By Antonia E. Foias
"An awesome assessment of contemporary scholarship coupled with the result of a long term study undertaking on the website and zone of Motul de San José. It contributes considerably to the anthropological literature on politics and power." --Daniela Triadan, coeditor of Burned Palaces and Elite flats of Aguateca
"A lengthy past due and especially welcome piece of scholarly paintings. It synthesizes, digests, and makes to be had the result of the large growth in political stories within the Maya zone that has happened within the final 20 years due to quick glyph decipherment, elevated archaeological facts, and extra refined theoretical modeling." --Eleanor M. King, Howard University
The learn of politics, a dominating strength all through historical past, gives you nice perception into the lives of historical humans. as a result of richness and complexity of Maya society, archaeologists and anthropologists have spent a long time trying to reconstruct its political systems.
In Ancient Maya Political Dynamics, Antonia Foias argues that there's no unmarried Maya political historical past yet a number of histories, no unmarried Maya nation yet a number of polities that must be understood on the point of the lived, person adventure. She explores the ways that the dynamics of political energy formed the lives and panorama of the Maya and the way this knowledge can be utilized to examine different complicated societies.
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Extra resources for Ancient Maya Political Dynamics
Particularly as they are constructed through symbolic meanings and movements of the body through space and the landscape” (O’Donovan 2002b, 28; Tilley 1994). Political Power and Sources of Power All theories that attempt to explain the nature of political systems must come to terms with the concept of “power,” which has proven slippery for Political Anthropology, Archaeology, and Ancient Politics · 29 political anthropologists, sociologists, political scientists, and philosophers alike (Kurtz 2001; Wolf 1990, 1999; Foucault 1979, 1991; Mann 1986; O’Donovan 2002a).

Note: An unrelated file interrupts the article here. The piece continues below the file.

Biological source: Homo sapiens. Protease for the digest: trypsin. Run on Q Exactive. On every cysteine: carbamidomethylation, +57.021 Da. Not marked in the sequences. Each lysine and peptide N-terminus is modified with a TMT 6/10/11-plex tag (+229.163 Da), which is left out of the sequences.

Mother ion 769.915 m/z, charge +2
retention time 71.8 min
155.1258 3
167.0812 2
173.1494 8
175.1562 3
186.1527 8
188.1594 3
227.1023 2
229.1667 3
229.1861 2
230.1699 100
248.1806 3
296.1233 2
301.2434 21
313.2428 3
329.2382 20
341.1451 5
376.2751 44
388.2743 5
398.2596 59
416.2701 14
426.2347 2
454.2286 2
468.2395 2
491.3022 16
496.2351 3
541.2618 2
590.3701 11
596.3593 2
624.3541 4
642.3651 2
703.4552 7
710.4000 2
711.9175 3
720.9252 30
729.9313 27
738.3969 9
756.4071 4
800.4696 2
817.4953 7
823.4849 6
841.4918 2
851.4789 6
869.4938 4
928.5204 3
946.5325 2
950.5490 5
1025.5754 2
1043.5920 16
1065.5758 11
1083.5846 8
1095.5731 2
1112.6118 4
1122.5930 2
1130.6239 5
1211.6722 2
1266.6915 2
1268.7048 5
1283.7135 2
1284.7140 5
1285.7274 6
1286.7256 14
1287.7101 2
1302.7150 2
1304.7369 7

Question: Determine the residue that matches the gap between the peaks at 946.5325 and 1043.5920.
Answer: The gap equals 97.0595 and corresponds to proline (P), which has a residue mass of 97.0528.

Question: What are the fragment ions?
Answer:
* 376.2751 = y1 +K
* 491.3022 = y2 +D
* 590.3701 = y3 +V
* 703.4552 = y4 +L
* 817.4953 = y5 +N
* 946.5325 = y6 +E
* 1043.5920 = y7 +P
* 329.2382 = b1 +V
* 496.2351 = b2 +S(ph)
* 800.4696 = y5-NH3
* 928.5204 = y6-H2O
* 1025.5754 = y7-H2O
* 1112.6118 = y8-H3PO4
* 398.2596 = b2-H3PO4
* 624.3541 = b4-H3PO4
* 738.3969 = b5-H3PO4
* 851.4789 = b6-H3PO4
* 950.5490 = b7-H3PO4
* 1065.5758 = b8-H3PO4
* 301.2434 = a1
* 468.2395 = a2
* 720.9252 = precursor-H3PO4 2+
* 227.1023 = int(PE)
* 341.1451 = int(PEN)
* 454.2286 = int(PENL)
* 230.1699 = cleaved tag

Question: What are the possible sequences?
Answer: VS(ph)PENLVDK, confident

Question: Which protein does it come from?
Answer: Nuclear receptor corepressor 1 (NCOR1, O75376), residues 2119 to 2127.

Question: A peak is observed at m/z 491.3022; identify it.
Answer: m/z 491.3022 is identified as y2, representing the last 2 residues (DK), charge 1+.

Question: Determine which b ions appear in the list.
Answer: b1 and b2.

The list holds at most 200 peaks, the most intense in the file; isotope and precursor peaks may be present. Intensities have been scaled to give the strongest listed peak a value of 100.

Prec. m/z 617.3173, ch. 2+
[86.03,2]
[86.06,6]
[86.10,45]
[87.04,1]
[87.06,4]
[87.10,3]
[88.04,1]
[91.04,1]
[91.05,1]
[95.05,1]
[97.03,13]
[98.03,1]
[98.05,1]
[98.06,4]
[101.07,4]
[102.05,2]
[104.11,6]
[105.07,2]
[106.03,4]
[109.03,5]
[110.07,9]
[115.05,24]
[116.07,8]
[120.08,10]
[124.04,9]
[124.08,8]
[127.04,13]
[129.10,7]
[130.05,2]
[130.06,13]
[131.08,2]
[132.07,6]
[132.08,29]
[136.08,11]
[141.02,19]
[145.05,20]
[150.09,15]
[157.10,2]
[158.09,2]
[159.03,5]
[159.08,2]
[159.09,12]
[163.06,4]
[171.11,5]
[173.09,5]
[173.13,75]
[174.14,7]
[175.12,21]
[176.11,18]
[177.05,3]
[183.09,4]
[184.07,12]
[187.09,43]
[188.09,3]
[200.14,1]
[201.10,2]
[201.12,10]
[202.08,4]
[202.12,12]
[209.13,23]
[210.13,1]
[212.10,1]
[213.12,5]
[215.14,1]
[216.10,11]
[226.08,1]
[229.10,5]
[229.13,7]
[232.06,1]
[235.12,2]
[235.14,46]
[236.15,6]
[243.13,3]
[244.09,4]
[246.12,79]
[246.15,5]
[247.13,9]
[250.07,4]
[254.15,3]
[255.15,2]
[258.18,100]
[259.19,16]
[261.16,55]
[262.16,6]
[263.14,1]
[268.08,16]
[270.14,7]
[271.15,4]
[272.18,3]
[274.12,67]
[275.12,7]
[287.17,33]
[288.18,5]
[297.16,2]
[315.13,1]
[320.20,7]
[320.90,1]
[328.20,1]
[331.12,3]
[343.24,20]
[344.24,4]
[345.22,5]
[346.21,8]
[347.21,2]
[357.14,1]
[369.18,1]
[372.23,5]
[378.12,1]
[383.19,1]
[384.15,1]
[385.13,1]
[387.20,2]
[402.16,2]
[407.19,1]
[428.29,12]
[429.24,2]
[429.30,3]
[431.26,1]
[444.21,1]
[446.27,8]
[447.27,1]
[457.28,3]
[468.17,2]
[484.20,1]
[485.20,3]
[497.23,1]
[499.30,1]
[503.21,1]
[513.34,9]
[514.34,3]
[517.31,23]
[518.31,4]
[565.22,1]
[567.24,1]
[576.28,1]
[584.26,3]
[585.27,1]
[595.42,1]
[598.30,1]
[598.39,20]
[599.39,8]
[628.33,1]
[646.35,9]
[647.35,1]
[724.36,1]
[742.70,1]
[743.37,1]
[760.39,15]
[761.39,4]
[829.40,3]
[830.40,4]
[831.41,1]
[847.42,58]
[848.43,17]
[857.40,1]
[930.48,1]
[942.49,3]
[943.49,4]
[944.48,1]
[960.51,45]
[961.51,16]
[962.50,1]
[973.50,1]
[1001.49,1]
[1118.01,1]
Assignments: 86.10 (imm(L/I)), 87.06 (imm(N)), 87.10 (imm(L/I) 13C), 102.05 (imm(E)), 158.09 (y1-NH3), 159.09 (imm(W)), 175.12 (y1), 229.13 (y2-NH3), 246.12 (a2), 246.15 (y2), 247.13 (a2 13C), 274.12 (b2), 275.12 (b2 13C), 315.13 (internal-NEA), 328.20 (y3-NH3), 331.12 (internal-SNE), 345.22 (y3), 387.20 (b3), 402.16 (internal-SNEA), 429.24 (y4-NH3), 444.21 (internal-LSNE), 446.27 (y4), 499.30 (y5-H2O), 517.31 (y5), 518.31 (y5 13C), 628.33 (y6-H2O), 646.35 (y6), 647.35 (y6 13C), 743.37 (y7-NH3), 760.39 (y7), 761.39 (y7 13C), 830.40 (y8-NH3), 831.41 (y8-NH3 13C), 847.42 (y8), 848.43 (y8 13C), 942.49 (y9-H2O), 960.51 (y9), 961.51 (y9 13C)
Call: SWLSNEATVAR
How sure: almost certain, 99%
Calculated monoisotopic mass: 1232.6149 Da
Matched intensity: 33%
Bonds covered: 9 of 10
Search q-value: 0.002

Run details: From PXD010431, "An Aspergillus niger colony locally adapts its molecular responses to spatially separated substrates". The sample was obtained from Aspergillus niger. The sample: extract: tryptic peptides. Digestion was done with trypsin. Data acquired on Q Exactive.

Charismatic legitimacy is based on special “gifts of the body and spirit” of specific individuals who are generally believed to have supernatural powers and who instill in their audience emotions that convince them to follow the leader’s vision or mission (Gerth and Mills 1960, 245, 296). Traditional legitimacy draws from “an established belief in the sanctity of immemorial traditions and the legitimacy of the status of those exercising authority under them” (Weber 1964, 328). Finally, legal-rational legitimacy is typical of modern states, Political Anthropology, Archaeology, and Ancient Politics · 33 which rely on state bureaucracies and impersonal systems of law that are presumably based on rationality.
3 Although political anthropologists currently center their research on the interstitial arenas between formal political institutions (Vincent 1990), archaeologists have stayed close to the more visible political institutions in their exploration of ancient politics. Thus, the most recent foci of political anthropology have been the fluidity of political power, the heterogeneity and conflictive nature of human societies and political structures, the importance of symbolic ways to negotiate conflicts, and the relational nature of power as it permeates all human relations (Miller and Tilley 1984; Foucault 1978a, 1978b; Wolf 1999; Fleisher and Wynne-Jones 2010; O’Donovan 2002a).